• Mauri

Percussion Music Is Revolution! - The playlists: 2

Updated: Mar 25



Second selection of percussion music favourites of mine. Here is a detailed tracklist:


00:00 - John Cage; perf. Maelstrom Percussion Ensemble - Imaginary Landscape No.3 - album “John Cage - Imaginary Landscapes” - HatHut 1996

02:56 - Frank Zappa - The Black Page - album: “Zappa in New York” - Rykodisk 1978

06.46 - Ryuichi Sakamoto - Anger - Talvin Singh remix - album: “Anger / Grief” - Ninja Tunes 1998

13:47 - Kodo - Monochrome - album: “Heartbeat Drummers of Japan” - Sheffield Lab 1985

25:33 - John Psathas; perf. Evelyne Glennie & Phillip Smith - Matre's Dance - album “Drumming”, BMG 1996

34:51 - Maracatu N.E.B. do Recife - Moro Omin Ma - album: “Maracatu N.E.B. do Recife” - 2002

37:45 - Thomas Newton - Root Beer - album: “American Beauty - original motion picture score” - Dreamworks 2000

38:47 - Peter Hammill - Jargon King - album: “A Black Box” - S-Type records 1980

41:20 - Johnny Greenwood - Convergence - album “Bodysong” - Parlophone 2003

45:41 - Aphrodite’s Child - The Wedding of the Lamb / The Capture of the Beast - album: “666” - Vertigo 1972

51:18 - Antonio Sanchez - Doors and Distance - album: “Birdman OST” - Milan records 2014

53:30 - Daniel Ponce - Solo Para Ti - album: “New York Now!” - Celluloid 1983


And for those of you with an inclination for long readings, or simply want to know more about the tracks in the playlist, here's a track-to-track commentary from yours truly.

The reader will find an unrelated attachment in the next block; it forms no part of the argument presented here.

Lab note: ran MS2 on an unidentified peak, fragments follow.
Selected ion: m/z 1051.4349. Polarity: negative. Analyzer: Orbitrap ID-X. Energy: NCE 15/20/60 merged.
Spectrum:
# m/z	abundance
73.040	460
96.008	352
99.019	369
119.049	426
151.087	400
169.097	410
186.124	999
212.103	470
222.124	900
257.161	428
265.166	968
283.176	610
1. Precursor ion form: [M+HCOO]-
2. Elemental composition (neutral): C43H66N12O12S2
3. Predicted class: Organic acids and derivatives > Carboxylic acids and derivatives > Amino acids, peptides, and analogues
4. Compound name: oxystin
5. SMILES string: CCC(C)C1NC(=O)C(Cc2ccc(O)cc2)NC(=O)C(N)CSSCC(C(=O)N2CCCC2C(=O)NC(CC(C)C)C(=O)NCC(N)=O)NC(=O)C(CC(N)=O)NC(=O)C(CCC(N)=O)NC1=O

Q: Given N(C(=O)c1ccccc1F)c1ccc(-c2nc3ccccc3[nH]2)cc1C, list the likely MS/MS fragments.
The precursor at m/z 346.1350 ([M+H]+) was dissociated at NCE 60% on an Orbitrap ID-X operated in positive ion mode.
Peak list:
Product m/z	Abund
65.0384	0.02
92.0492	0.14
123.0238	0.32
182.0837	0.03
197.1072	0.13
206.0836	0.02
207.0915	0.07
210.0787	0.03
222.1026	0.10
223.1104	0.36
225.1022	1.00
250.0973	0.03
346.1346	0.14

00:00 - IMAGINARY LANDSCAPE No.3 This was written in 1942, pretty much the same period of “Amores” (see my first FW mixtape), but it is very different from it in both mood and choice of material. In regards to the former, it is less intimate, more concrete; constructivist if I may say so. As for the material employed, whereas Amores was making use of fairly orthodox concert percussion instruments, in this piece we find tin cans, three turntables, an oscillator and various contact-amplified objects, all of which propels it rightfully and steadily into the second half of the XX century. 02:56 - THE BLACK PAGE I’m taking the liberty of putting here this all-too-obvious classic only because there will be more Frank Zappa on the next playlists. And that will be more of a dig into the less known repertoire. 06:46 - ANGER - TALVIN SINGH REMIX The original track is one of the four movements of a full-length opus for extended orchestra by Ryuichi Sakamoto, very much worth listening if you get a chance (and if you can smuggle a whole hour of peace into your schedule). I love this remix to bits, and I’d go as far as saying that this is the track that got me curious about the art of remixing, and its many creative challenges. 13:47 - MONOCHROME I hope this one comes out nicely of whichever cheap sound diffusion some of you might use. The dynamic range is insanely extreme, and even though for this purpose I’ve heavily automated the volume to flatten that a bit, it will still probably sound like total silence at times, on say laptop speakers. I hope that’s not what you customarily use to stream your music anyway. These are the drummers from Kodo, the Japanese island, and this is one of their original compositions. 25:33 - MAITRE’S DANCE In praise of non-repetition. This is Evelyn Glennie again, with Phillip Smith on piano. 34:51 - MORO OMIN MA More maracatú. Something peculiar about the singing in this piece, which makes it sounding rather unusual for North-East Brazilian music, and it reminds me so much about something coming rather straight out of the Grupo Folclorico Nacional de Cuba. 37:45 - ROOT BEER One of the main themes of American Beauty has been unhappily plagiarised in endlessly repeating ringtones, but it remains a great theme despite that; but there are many more hidden gems in this soundtrack, which I invite you to discover, like this one. 38:47 - JARGON KING I can’t begin to tell you how much of Peter Hammill and the Van der Graaf Generators I have listened and played along to as a teenager. This is a peculiar tune for Peter Hammill, and it is my justification for smuggling him into this series. 41:20 - CONVERGENCE I remember trying to figure out how Jonny Greenwood must have devised the construction of this piece in the studio. When I finally succeeded, I’ve ended up using the same trick in one short piece of mine. This is what good ideas are for, no? 45:41 - THE WEDDING OF THE LAMB / THE CAPTURE OF THE BEAST This was “666”, by the Aphrodite’s Child. After hitting it big with two indisputably cheesy albums they somehow created this monster concept opus magna, which propelled their music in dozens of divergent directions. It is no surprise that after that they could barely look at each other in the eyes and they just called it a day as a band. Demis Roussos continued to sing lightweight songs with huge success, Vangelis Papathanassious started a formidable and long-lasting career creating highly evocative synth instrumental music, while we are not given to know much of what happened to the other two. It’s amazing to think that what is often, and rightfully, mentioned as possibly the greatest progressive and psychedelic album of all times, is also one of the very first works of these genres. As far as I know almost certainly the first rock concept album of all. This is the very first album I ever got deeply into as a kid, and it had a massive and never-fading impact in my music life. Needless to say, I spent hundreds of hours drumming along this album in my bedroom, on pillows, buckets and other victims of my youthful excursions into music. It is all still there in my playing of today; it couldn’t be otherwise and I feel no shame. 51:18 - DOORS AND DISTANCE There’s something I find very enjoyable and intriguing about recording a musical source with a moving apparatus. The recordist upgrades from the rank of engineer to that of performer, and the spatiality of sound becomes integral to the musical poetry. 53:30 - SOLO PARA TI Congas, man; just congas until the end of life. Fascinated as I have always been about the sound of pretty much anything that can be found and hit, scraped, bowed or thrown around, the single instrument I have spent more time on as a percussionist is the conga, and I don’t see this dichotomy ending any time. Daniel Ponce is one of the players who have inspired me the most; still trying to figure how he does some of the things he does after all these years…